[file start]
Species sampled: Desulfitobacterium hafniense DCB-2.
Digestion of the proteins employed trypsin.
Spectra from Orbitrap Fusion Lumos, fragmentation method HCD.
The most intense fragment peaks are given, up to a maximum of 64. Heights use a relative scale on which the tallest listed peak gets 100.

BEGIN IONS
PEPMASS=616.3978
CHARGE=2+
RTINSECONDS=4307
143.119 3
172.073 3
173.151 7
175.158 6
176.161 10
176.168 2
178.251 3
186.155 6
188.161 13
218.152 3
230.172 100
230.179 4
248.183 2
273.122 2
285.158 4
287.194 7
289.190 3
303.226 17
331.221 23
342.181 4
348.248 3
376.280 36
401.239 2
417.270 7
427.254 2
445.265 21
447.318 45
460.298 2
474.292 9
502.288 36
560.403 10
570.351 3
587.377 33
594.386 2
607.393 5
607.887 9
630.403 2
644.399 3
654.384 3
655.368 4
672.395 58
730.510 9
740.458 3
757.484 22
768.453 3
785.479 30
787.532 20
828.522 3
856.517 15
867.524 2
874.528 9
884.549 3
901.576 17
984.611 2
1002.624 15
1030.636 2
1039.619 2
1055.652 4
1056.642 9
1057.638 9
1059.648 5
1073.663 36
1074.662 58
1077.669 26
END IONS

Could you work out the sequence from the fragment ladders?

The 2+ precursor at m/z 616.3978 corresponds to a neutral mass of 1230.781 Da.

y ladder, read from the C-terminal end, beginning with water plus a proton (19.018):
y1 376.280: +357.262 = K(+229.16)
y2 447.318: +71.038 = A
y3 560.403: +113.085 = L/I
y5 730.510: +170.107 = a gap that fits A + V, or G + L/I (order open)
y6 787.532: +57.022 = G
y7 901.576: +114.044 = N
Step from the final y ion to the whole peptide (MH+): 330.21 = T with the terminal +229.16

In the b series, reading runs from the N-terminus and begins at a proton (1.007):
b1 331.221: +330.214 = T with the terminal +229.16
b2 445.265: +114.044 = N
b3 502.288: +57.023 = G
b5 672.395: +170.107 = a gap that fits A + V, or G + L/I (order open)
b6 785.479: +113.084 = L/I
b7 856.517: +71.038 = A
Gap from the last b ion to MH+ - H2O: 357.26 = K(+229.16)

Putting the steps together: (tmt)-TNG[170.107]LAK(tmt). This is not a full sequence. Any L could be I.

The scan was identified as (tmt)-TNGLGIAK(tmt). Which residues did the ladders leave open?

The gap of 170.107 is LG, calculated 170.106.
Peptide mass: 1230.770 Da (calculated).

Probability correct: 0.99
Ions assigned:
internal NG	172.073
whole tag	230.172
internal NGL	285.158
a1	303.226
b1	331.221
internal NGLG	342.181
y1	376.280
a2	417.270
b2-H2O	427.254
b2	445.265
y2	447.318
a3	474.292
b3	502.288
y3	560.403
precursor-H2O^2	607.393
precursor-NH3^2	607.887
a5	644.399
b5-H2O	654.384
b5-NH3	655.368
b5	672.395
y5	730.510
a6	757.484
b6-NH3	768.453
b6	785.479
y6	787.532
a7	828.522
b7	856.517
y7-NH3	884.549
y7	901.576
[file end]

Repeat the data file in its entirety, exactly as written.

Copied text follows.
Species sampled: Desulfitobacterium hafniense DCB-2.
Digestion of the proteins employed trypsin.
Spectra from Orbitrap Fusion Lumos, fragmentation method HCD.
The most intense fragment peaks are given, up to a maximum of 64. Heights use a relative scale on which the tallest listed peak gets 100.

BEGIN IONS
PEPMASS=616.3978
CHARGE=2+
RTINSECONDS=4307
143.119 3
172.073 3
173.151 7
175.158 6
176.161 10
176.168 2
178.251 3
186.155 6
188.161 13
218.152 3
230.172 100
230.179 4
248.183 2
273.122 2
285.158 4
287.194 7
289.190 3
303.226 17
331.221 23
342.181 4
348.248 3
376.280 36
401.239 2
417.270 7
427.254 2
445.265 21
447.318 45
460.298 2
474.292 9
502.288 36
560.403 10
570.351 3
587.377 33
594.386 2
607.393 5
607.887 9
630.403 2
644.399 3
654.384 3
655.368 4
672.395 58
730.510 9
740.458 3
757.484 22
768.453 3
785.479 30
787.532 20
828.522 3
856.517 15
867.524 2
874.528 9
884.549 3
901.576 17
984.611 2
1002.624 15
1030.636 2
1039.619 2
1055.652 4
1056.642 9
1057.638 9
1059.648 5
1073.663 36
1074.662 58
1077.669 26
END IONS

Could you work out the sequence from the fragment ladders?

The 2+ precursor at m/z 616.3978 corresponds to a neutral mass of 1230.781 Da.

y ladder, read from the C-terminal end, beginning with water plus a proton (19.018):
y1 376.280: +357.262 = K(+229.16)
y2 447.318: +71.038 = A
y3 560.403: +113.085 = L/I
y5 730.510: +170.107 = a gap that fits A + V, or G + L/I (order open)
y6 787.532: +57.022 = G
y7 901.576: +114.044 = N
Step from the final y ion to the whole peptide (MH+): 330.21 = T with the terminal +229.16

In the b series, reading runs from the N-terminus and begins at a proton (1.007):
b1 331.221: +330.214 = T with the terminal +229.16
b2 445.265: +114.044 = N
b3 502.288: +57.023 = G
b5 672.395: +170.107 = a gap that fits A + V, or G + L/I (order open)
b6 785.479: +113.084 = L/I
b7 856.517: +71.038 = A
Gap from the last b ion to MH+ - H2O: 357.26 = K(+229.16)

Putting the steps together: (tmt)-TNG[170.107]LAK(tmt). This is not a full sequence. Any L could be I.

The scan was identified as (tmt)-TNGLGIAK(tmt). Which residues did the ladders leave open?

The gap of 170.107 is LG, calculated 170.106.
Peptide mass: 1230.770 Da (calculated).

Probability correct: 0.99
Ions assigned:
internal NG	172.073
whole tag	230.172
internal NGL	285.158
a1	303.226
b1	331.221
internal NGLG	342.181
y1	376.280
a2	417.270
b2-H2O	427.254
b2	445.265
y2	447.318
a3	474.292
b3	502.288
y3	560.403
precursor-H2O^2	607.393
precursor-NH3^2	607.887
a5	644.399
b5-H2O	654.384
b5-NH3	655.368
b5	672.395
y5	730.510
a6	757.484
b6-NH3	768.453
b6	785.479
y6	787.532
a7	828.522
b7	856.517
y7-NH3	884.549
y7	901.576